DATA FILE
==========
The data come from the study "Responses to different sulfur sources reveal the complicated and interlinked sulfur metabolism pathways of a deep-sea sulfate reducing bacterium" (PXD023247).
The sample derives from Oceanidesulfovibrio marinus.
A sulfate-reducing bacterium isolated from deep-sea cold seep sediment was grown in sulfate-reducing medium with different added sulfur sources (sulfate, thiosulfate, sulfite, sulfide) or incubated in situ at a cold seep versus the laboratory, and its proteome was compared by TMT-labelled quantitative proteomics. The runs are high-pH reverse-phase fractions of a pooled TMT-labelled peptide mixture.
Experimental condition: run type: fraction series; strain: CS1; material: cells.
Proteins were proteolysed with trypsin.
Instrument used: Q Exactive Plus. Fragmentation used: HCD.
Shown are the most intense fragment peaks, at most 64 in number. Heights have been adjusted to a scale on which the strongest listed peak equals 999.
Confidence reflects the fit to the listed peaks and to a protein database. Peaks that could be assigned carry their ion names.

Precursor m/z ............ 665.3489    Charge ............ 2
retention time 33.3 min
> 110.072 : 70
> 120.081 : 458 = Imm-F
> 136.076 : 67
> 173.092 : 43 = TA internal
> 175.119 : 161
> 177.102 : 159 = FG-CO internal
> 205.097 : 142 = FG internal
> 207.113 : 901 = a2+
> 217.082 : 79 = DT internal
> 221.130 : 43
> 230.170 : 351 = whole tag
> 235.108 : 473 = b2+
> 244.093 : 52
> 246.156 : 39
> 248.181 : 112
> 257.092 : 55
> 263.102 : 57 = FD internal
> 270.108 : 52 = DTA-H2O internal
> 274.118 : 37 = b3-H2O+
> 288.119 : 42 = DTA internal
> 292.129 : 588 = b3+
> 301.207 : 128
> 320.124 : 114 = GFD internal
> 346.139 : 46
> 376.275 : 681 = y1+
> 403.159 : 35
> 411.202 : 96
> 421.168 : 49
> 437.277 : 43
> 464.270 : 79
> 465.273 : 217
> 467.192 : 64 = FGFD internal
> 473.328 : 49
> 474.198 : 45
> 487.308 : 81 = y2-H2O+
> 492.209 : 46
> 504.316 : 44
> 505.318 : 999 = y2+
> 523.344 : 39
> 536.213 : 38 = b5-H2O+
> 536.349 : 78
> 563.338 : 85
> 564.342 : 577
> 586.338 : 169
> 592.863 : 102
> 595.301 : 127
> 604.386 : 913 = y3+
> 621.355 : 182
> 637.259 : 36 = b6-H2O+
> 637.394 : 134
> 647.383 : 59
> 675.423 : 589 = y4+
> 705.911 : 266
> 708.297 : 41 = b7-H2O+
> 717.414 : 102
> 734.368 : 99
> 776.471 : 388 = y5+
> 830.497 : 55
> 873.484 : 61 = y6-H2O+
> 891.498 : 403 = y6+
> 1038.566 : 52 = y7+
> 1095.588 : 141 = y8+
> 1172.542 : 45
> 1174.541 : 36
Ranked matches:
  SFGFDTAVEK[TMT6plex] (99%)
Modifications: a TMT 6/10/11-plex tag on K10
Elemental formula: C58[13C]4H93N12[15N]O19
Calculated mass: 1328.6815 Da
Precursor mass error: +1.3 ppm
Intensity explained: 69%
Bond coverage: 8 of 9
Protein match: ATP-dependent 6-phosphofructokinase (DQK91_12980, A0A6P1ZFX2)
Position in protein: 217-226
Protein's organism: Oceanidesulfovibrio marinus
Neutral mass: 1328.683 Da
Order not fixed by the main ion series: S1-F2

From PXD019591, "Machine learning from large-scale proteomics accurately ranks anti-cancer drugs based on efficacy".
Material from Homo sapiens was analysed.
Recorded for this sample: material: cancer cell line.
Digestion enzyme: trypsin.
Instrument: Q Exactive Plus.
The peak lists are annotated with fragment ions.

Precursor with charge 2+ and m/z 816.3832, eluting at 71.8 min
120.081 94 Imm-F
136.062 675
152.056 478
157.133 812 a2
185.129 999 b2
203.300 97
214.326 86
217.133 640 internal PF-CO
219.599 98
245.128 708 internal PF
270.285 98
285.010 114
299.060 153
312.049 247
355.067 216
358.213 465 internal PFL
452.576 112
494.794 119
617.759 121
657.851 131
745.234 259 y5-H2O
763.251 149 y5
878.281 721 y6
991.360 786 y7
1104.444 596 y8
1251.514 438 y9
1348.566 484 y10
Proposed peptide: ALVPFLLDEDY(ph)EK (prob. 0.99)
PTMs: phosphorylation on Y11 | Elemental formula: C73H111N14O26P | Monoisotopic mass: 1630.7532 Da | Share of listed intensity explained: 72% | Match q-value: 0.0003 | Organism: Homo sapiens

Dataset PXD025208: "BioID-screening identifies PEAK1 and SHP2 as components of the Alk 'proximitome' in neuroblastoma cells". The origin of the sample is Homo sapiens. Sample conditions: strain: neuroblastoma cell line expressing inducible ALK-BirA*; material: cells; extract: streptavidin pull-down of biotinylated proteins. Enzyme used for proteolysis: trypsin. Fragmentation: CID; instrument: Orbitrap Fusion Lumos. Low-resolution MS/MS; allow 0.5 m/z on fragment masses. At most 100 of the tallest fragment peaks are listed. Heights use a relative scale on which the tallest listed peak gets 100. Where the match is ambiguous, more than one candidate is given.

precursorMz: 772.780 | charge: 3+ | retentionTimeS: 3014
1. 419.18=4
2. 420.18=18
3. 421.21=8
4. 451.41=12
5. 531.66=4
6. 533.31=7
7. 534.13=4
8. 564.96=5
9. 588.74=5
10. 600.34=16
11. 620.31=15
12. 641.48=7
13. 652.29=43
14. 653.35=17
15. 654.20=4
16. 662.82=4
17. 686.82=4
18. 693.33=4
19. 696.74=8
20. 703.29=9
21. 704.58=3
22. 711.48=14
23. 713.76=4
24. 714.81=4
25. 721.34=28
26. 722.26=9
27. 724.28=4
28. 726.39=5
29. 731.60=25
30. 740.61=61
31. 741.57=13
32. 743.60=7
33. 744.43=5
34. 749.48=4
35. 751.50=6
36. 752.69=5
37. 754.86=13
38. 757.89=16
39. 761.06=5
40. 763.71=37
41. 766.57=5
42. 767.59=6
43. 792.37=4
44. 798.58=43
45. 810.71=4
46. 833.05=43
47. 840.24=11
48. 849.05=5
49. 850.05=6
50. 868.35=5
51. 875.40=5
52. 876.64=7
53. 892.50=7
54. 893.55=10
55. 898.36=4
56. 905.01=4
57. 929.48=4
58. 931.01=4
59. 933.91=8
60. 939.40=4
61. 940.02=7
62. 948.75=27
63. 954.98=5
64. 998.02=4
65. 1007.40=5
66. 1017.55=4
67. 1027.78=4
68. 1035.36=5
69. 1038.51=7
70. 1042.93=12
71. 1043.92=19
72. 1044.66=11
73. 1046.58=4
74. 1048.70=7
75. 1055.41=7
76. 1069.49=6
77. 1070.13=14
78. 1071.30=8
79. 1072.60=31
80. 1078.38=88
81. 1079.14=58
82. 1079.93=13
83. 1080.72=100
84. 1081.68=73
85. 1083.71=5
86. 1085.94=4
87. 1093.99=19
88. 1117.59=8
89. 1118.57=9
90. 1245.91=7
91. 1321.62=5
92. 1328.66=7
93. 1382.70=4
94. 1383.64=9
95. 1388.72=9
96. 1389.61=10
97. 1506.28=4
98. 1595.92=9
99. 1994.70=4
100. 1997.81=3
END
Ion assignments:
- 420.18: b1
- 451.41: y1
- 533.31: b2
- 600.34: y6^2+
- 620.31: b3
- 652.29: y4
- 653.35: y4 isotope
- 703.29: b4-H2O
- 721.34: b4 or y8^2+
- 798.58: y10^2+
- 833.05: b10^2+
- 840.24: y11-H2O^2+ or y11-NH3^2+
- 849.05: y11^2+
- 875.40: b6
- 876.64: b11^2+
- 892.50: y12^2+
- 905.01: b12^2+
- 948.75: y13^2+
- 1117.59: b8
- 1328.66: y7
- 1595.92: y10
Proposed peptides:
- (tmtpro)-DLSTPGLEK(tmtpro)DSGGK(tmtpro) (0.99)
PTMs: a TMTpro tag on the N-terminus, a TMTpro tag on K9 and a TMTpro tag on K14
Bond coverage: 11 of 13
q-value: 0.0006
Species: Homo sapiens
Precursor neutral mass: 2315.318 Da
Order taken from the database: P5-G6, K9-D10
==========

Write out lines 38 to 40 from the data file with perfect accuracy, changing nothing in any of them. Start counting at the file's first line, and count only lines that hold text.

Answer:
> 421.168 : 49
> 437.277 : 43
> 464.270 : 79